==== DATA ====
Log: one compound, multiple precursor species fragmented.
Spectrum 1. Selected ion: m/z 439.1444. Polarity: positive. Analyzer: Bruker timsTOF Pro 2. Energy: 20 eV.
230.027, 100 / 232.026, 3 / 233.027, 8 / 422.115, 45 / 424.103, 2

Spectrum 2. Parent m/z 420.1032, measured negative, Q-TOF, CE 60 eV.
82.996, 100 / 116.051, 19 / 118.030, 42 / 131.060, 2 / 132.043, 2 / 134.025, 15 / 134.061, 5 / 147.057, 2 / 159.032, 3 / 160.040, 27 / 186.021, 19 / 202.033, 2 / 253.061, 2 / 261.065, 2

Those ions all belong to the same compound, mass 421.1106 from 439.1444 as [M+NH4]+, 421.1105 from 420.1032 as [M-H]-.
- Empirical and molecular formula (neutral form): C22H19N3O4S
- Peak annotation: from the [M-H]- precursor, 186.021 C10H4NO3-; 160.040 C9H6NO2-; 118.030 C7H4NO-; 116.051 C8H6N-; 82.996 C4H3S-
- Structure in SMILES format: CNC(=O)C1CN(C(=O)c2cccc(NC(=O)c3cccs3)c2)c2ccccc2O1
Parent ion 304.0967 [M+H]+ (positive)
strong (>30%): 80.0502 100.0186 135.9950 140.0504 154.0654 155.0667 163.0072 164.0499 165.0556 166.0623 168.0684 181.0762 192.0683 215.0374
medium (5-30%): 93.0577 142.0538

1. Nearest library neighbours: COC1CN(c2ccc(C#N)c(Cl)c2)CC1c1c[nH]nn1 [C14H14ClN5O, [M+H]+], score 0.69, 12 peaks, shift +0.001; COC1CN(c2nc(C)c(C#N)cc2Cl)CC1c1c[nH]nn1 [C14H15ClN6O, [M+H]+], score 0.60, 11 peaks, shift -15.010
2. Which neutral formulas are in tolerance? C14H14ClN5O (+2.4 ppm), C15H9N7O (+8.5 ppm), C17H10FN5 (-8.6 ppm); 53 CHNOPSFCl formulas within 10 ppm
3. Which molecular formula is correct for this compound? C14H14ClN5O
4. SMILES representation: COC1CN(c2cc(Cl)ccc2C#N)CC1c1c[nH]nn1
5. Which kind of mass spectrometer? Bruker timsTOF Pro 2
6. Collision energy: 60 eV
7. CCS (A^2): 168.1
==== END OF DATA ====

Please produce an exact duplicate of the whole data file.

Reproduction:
Log: one compound, multiple precursor species fragmented.
Spectrum 1. Selected ion: m/z 439.1444. Polarity: positive. Analyzer: Bruker timsTOF Pro 2. Energy: 20 eV.
230.027, 100 / 232.026, 3 / 233.027, 8 / 422.115, 45 / 424.103, 2

Spectrum 2. Parent m/z 420.1032, measured negative, Q-TOF, CE 60 eV.
82.996, 100 / 116.051, 19 / 118.030, 42 / 131.060, 2 / 132.043, 2 / 134.025, 15 / 134.061, 5 / 147.057, 2 / 159.032, 3 / 160.040, 27 / 186.021, 19 / 202.033, 2 / 253.061, 2 / 261.065, 2

Those ions all belong to the same compound, mass 421.1106 from 439.1444 as [M+NH4]+, 421.1105 from 420.1032 as [M-H]-.
- Empirical and molecular formula (neutral form): C22H19N3O4S
- Peak annotation: from the [M-H]- precursor, 186.021 C10H4NO3-; 160.040 C9H6NO2-; 118.030 C7H4NO-; 116.051 C8H6N-; 82.996 C4H3S-
- Structure in SMILES format: CNC(=O)C1CN(C(=O)c2cccc(NC(=O)c3cccs3)c2)c2ccccc2O1
Parent ion 304.0967 [M+H]+ (positive)
strong (>30%): 80.0502 100.0186 135.9950 140.0504 154.0654 155.0667 163.0072 164.0499 165.0556 166.0623 168.0684 181.0762 192.0683 215.0374
medium (5-30%): 93.0577 142.0538

1. Nearest library neighbours: COC1CN(c2ccc(C#N)c(Cl)c2)CC1c1c[nH]nn1 [C14H14ClN5O, [M+H]+], score 0.69, 12 peaks, shift +0.001; COC1CN(c2nc(C)c(C#N)cc2Cl)CC1c1c[nH]nn1 [C14H15ClN6O, [M+H]+], score 0.60, 11 peaks, shift -15.010
2. Which neutral formulas are in tolerance? C14H14ClN5O (+2.4 ppm), C15H9N7O (+8.5 ppm), C17H10FN5 (-8.6 ppm); 53 CHNOPSFCl formulas within 10 ppm
3. Which molecular formula is correct for this compound? C14H14ClN5O
4. SMILES representation: COC1CN(c2cc(Cl)ccc2C#N)CC1c1c[nH]nn1
5. Which kind of mass spectrometer? Bruker timsTOF Pro 2
6. Collision energy: 60 eV
7. CCS (A^2): 168.1